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From: ichbiah@jdi.tiac.net (Jean D. Ichbiah)

In a recent article, David Tannen asked me how to achieve information
in Borland Pascal.  Below is a technique that allows a degree of hiding
that is close to  that of Ada packages.


How to achieve Information Hiding with Borland Pascal? This is
an outline of the technique that I have developed and used quite
systematically in my own programs.

To motivate the technique, here is the visible part of
a unit dealing with dictionaries:

unit Dico_Handling;

uses Objects;

type Dictionary  = object
    All_Words   : PCollection;
    All_Phrases : PCollection;

    function First_Word_Index   (C  : Char): Integer; virtual;
    function First_Phrase_Index (C  : Char): Integer; virtual;

type Dictionary_name   = ^Dictionary;

function   New_Dictionary   (File_Name : Pchar): Dictionary_name;
procedure  Close_Dictionary (G : Dictionary_name);


As you see it declares the type Dictionary, the function
New_Dictionary and the procedure Close_Dictionary. The section
between "public" and "end" is all you are allowed to know about
the type Dictionary.

Then, let us look at the implementation. I am giving a skeleton,
with enough to explain the reasons of the information hiding

uses ...;    {  -- several  other units      }

{ Many local decarations. }

const Sorting = true;

type Sorted_list = object(TSortedCollection)
    function Compare(Key1, Key2: Pointer): Integer;  virtual;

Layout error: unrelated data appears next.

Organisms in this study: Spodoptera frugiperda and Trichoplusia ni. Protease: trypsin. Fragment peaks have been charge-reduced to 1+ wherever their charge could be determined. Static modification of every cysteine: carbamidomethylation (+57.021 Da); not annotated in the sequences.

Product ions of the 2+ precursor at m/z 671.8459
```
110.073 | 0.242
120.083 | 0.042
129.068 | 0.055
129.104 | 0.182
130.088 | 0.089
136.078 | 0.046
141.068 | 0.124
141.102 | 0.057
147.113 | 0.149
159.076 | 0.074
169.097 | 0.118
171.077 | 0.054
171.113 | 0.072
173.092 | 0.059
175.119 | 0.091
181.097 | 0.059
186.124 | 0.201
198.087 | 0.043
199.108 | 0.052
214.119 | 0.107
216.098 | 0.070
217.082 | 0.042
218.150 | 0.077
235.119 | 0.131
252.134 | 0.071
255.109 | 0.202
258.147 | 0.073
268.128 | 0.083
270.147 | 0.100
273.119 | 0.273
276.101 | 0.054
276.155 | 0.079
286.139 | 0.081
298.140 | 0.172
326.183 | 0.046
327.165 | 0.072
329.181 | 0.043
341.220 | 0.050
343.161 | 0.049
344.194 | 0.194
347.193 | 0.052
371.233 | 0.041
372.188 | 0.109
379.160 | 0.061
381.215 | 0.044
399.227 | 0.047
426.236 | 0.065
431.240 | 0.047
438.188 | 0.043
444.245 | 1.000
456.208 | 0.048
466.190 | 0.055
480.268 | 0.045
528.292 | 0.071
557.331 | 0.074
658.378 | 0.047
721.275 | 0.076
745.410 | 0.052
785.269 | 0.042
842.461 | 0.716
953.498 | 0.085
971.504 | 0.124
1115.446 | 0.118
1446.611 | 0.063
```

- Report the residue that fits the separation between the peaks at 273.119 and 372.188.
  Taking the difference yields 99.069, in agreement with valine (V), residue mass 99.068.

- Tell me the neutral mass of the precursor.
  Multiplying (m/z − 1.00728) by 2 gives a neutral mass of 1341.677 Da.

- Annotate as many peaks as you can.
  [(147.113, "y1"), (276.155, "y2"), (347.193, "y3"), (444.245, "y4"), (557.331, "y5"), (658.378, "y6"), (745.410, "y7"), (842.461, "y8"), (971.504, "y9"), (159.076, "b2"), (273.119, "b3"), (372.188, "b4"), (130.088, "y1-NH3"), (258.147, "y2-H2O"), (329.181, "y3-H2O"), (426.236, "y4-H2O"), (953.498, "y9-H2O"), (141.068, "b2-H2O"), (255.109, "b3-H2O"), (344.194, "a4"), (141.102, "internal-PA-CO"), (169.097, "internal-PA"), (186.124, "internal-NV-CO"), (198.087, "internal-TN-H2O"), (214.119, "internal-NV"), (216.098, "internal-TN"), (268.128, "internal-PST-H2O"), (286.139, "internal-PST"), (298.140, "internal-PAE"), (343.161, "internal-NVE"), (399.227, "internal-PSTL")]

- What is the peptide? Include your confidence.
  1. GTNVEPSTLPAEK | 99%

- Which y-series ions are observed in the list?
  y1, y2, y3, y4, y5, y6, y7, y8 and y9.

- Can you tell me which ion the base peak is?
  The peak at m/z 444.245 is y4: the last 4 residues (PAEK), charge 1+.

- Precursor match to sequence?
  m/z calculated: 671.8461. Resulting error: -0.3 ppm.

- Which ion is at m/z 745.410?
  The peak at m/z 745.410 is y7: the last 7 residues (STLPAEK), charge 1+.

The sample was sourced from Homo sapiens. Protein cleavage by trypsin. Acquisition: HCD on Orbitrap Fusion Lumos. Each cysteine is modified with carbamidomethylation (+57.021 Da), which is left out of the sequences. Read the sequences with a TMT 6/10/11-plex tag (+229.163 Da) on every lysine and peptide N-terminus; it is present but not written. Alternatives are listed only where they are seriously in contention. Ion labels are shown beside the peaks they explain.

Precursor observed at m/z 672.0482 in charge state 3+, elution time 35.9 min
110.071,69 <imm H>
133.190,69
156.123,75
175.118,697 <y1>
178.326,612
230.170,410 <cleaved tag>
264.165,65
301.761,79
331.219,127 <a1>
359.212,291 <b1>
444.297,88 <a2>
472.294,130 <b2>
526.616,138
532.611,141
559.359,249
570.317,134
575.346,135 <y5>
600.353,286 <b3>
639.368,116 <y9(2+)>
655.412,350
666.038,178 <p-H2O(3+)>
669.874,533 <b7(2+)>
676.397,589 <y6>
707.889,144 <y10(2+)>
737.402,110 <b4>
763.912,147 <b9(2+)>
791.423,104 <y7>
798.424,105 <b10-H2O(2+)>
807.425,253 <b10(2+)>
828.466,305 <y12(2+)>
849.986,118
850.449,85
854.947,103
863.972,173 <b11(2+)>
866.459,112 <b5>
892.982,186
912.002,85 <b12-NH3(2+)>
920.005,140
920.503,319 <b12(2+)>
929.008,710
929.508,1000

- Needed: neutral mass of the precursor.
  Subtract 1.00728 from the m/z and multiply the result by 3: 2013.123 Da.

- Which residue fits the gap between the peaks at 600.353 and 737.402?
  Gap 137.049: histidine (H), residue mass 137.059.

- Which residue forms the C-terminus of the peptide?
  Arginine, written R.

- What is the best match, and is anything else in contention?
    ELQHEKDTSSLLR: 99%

type   Sorted_list_name = ^Sorted_list;

type   Starter = array [Byte] of Integer;

type  Full_Dictionary = object(Dictionary)                      {1}
    constructor  Init (Filename : PChar);
    destructor   Done; virtual;
    procedure  Read_Dictionary  (Filename: Pchar);
    procedure  Open_Dictionary  (Filename: Pchar);
    Start_Phrases : Starter;
    Start_Words   : Starter;
    procedure Print_Pairs(C: PCollection);
    procedure Test_Dictionary;

type   Full_Dictionary_name   = ^Full_Dictionary;

{ The three operations of Dico_Handling:  }

function New_Dictionary(File_Name : Pchar): Dictionary_name;    {4}
  var The_New_Dictionary  : Full_Dictionary_name;
  The_New_Dictionary := new (Full_Dictionary_name, Init(File_Name));
  New_Dictionary := The_New_Dictionary;

procedure  Close_Dictionary...; begin...end;

{ Methods of Dictionary :  }

function Dictionary.First_Phrase_Index(C: Char): Integer;        {2}

function Dictionary.First_Word_Index(C: Char): Integer;          {3}

{  Methods of Full_Dictionary    }

constructor  Full_Dictionary.Init (Filename : PChar);            {5}
  if Sorting then
      All_Words   := new(Sorted_list_name, Init(1000, 500));
      All_Phrases := new(Sorted_list_name, Init(1000, 500));
      All_Words   := new(PCollection, Init(1000, 500));
      All_Phrases := new(PCollection, Init(1000, 500));



procedure Full_Dictionary.Read_Dictionary...; begin...end;
procedure Full_Dictionary.Open_Dictionary...; begin...end;

destructor  Full_Dictionary.Done;
  if All_Words   <> nil then Dispose(All_Words,   Done);
  if All_Phrases <> nil then Dispose(All_Phrases, Done);

procedure Full_Dictionary.Initialize_Starters; begin...end;

{ Methods of Sorted_list:  }

function Sorted_list.Compare...; begin...end;

end.  {  --  unit Dico_Handling  --  }

Now, let me explain what I have done:

At {1} we have the declaration of the type Full_Dictionary,
derived from Dictionary. As you can see, it is a fully concrete
type (not an abstract one), with several methods and fields.

Full_Dictionary, is actually the type that matters for the
implementation and its methods will represent the bulk
of the text. On the other hand, at {2} and {3} you can see
that all methods of Dictionary - the externally visible type -
are abstract.

The final supporting leg of the technique happens at {4}:
in the function New_Dictionary. You are asking for a Dictionary
and you get a Full_Dictionary! Then the "virtuals" play their role
so that if you call First_Word_Index or First_Phrase_Index,